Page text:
The latter had killed Dr. John Baldwin in a dispute over land titles, in August, 1853. On July 24, 1856, he also killed Dr. Andrew Randall, who had been robbed at Monterey by the Stuart gang in 1850.

The papers spoke of Hetherington as a “recipient of the old Vigilance Committee’s attention,” and Bancroft identified him with the witness of 1851.

If that identification is correct, a strange fatality made the former collector of Monterey the victim of the very man who had been chief informer against the gang that had despoiled him six years earlier.

These executions announced to the violent that money and influence and eloquent counsel might no longer be trusted to provide immunity from punishment.

But the Committee did not stop there.

Very early in its work it broke through the defense of secrecy that had baffled the investigations of grand juries.

It laid its hands upon an incriminating ballot box that was still stuffed with forged ballots; it obtained confessions from the ward heelers who had done the bidding of the powerful and efficient bosses; then it announced its intention of cleansing the city from the plague of political corruption.

It sent into exile over a score of the most valued tools of the machine. Among them were Charles Duane. who had evaded a like fate in 1851, and Rube Malony, who had been a committeeman in that year.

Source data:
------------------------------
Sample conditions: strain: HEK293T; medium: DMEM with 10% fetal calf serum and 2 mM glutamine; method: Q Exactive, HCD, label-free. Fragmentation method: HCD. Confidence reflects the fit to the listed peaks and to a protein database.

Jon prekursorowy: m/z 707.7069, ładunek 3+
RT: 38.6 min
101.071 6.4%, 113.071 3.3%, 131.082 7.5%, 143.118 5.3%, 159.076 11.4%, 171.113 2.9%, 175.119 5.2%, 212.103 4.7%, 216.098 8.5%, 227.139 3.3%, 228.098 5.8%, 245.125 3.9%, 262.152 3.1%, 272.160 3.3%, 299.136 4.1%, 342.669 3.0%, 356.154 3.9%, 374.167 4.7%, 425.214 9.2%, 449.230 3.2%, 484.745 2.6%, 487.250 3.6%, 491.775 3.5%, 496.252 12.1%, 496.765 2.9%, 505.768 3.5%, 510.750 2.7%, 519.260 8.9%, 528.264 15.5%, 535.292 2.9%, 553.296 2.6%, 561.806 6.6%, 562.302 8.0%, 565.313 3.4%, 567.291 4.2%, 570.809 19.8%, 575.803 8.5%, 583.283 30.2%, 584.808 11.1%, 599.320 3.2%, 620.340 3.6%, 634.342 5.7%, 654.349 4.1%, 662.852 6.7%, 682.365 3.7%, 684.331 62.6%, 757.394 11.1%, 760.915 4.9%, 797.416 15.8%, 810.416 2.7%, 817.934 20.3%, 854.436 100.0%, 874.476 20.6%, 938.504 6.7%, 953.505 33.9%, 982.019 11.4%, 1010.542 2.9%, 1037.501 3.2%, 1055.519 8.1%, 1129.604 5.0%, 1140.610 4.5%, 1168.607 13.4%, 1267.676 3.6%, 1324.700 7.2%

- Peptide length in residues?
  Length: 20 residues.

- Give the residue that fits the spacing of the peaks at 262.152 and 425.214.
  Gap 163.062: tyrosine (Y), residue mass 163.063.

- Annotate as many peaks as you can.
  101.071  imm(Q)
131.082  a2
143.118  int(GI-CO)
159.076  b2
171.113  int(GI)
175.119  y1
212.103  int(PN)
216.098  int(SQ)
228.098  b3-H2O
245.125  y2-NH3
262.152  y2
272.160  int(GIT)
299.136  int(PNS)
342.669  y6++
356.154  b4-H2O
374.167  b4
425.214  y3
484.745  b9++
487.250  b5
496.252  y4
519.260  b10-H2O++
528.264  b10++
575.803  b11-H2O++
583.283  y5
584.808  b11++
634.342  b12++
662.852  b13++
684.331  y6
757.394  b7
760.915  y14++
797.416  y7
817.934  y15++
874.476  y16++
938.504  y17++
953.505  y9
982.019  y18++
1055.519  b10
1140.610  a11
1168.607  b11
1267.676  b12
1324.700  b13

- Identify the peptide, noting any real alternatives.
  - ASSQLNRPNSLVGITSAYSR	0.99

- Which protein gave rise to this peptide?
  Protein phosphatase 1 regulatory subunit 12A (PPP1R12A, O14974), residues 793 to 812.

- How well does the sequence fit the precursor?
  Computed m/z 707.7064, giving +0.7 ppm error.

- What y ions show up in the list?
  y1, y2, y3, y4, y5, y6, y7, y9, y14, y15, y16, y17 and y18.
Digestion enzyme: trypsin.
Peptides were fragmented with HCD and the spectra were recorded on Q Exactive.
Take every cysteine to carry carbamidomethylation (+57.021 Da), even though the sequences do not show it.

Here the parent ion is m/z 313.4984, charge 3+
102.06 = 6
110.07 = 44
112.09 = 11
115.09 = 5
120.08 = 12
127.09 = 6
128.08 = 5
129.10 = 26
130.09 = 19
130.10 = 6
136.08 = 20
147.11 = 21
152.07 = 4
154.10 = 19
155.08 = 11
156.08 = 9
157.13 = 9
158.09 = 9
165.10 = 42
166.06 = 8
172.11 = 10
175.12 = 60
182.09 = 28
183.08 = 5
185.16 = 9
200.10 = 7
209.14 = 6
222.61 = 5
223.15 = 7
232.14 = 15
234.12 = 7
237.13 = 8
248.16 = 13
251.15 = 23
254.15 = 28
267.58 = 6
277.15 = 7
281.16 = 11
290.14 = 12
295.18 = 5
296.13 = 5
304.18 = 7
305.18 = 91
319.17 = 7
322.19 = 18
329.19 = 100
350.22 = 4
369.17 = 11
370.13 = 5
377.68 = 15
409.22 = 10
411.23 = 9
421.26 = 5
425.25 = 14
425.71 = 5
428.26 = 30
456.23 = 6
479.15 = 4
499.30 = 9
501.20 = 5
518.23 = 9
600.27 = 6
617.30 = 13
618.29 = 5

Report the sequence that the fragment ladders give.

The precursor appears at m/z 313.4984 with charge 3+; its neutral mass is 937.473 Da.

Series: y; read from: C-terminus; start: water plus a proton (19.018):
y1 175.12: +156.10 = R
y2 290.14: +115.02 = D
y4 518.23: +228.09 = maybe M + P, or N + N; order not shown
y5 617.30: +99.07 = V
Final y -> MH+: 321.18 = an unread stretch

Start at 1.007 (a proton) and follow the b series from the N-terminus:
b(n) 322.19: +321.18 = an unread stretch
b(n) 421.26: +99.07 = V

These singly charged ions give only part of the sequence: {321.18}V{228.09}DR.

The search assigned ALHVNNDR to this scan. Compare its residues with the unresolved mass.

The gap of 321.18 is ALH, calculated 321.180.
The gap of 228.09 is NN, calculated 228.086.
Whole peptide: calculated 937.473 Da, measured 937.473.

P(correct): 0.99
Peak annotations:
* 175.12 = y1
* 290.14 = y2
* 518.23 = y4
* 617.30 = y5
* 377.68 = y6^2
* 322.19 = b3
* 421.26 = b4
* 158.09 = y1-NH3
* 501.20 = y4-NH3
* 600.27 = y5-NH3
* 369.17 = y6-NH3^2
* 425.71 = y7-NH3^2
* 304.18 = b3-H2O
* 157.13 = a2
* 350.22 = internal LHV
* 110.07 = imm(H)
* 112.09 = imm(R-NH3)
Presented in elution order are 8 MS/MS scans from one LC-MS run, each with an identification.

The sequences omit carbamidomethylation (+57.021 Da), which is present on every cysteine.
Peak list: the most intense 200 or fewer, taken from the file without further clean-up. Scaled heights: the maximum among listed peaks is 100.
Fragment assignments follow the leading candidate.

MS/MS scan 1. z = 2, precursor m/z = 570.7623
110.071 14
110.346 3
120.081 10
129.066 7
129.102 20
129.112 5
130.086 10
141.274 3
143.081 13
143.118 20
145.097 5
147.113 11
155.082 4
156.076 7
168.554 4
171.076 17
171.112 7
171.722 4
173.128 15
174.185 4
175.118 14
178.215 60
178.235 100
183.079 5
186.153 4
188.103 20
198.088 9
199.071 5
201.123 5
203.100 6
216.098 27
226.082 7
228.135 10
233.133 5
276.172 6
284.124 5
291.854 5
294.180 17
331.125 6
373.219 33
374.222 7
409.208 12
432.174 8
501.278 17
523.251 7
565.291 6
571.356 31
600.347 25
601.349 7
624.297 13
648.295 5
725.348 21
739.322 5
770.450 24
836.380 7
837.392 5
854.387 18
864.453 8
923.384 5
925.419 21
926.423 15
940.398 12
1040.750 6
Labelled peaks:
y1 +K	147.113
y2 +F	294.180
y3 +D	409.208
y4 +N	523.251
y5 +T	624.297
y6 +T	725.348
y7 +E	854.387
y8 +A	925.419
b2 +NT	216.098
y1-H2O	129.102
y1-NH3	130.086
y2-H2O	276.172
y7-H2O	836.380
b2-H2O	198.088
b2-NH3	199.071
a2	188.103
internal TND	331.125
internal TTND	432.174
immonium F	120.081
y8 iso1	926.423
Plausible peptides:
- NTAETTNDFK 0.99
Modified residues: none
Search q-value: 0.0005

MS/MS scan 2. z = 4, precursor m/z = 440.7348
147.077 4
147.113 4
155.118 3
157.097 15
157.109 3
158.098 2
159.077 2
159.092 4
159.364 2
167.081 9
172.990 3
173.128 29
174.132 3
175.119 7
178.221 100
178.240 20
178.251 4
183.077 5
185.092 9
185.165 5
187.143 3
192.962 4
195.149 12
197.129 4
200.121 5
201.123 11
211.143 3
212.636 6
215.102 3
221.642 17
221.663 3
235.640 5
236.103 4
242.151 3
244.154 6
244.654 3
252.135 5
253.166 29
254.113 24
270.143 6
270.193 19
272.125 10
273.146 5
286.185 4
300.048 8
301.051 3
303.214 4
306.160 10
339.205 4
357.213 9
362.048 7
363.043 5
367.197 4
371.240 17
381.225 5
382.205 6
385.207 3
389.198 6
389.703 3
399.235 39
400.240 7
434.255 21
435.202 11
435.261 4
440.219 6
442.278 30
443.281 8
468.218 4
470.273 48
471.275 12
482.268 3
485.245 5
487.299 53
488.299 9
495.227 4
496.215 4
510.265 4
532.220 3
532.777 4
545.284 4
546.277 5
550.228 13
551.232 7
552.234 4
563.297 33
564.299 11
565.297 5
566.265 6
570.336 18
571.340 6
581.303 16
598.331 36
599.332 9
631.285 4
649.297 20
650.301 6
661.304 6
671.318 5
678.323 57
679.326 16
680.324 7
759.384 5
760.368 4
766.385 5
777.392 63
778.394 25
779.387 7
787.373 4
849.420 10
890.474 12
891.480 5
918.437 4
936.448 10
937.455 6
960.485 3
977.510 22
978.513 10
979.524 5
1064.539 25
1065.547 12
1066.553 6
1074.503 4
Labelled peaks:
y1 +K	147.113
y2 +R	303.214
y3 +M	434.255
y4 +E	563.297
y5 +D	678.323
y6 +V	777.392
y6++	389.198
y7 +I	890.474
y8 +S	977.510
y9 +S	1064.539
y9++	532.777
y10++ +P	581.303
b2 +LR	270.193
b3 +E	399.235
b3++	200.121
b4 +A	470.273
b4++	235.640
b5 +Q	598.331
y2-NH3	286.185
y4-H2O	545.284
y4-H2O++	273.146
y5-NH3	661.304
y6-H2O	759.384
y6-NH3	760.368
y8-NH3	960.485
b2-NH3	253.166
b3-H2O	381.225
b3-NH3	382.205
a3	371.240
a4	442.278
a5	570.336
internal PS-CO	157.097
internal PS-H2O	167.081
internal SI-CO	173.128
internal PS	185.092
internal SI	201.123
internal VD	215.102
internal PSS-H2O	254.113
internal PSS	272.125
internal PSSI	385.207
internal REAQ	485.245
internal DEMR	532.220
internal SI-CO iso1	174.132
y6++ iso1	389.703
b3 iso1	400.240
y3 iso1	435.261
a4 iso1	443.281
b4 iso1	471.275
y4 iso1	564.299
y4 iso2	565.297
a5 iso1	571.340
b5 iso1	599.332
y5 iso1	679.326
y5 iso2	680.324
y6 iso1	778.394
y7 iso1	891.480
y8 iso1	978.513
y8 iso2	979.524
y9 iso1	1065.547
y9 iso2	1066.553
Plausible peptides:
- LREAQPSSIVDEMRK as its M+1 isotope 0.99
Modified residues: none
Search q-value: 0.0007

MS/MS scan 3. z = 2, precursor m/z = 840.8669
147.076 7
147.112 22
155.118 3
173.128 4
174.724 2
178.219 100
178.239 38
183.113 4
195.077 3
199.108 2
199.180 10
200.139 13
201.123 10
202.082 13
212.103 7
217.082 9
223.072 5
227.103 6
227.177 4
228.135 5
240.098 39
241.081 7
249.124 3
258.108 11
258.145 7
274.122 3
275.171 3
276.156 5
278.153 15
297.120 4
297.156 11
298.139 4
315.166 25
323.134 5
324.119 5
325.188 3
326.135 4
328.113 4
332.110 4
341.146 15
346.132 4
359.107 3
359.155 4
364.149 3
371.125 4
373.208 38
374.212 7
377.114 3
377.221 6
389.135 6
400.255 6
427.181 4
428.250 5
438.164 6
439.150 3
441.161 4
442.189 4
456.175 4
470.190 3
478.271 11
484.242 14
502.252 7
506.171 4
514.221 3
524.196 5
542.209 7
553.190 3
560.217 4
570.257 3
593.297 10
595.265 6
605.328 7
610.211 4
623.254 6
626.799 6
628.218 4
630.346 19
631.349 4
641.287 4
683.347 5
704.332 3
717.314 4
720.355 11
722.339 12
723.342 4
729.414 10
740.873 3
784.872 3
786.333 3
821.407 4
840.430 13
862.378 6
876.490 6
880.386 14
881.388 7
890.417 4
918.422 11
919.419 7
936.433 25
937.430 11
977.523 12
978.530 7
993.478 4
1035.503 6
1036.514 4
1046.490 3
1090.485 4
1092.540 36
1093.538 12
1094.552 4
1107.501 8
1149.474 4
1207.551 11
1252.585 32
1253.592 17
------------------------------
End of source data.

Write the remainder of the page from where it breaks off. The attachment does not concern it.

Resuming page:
Ned McGowan, also conspicuous upon the early black list, was forced to take refuge in flight. When David S. Terry, justice of the state supreme court, stabbed S. A. Hopkins as the latter was arresting Malony, the Committee seized Terry, kept him in custody until Hopkins was out of danger, and liberated him only after the most bitter dissensions over his fate.

G. W. Ryckman, who refused to join the reorganized Committee, said that it even contemplated the arrest of Broderick, but such a radical step was never taken.

The General Committee adjourned sine die August 18, 1856.

Over six thousand men marched in the final parade, and the banner of 1851 led a company of one hundred and fifty members who represented the original organization.

As a factor in California life the Committee long survived the formal adjournment, and Executive meetings continued as late as November, 1859.


The California Diamond Jubilee Commemorative Silver Half Dollar Coin shows with an artist’s portrayal, circa 1856, of the attack on James King.

California Diamond Jubilee Commemorative Silver Half Dollar Coin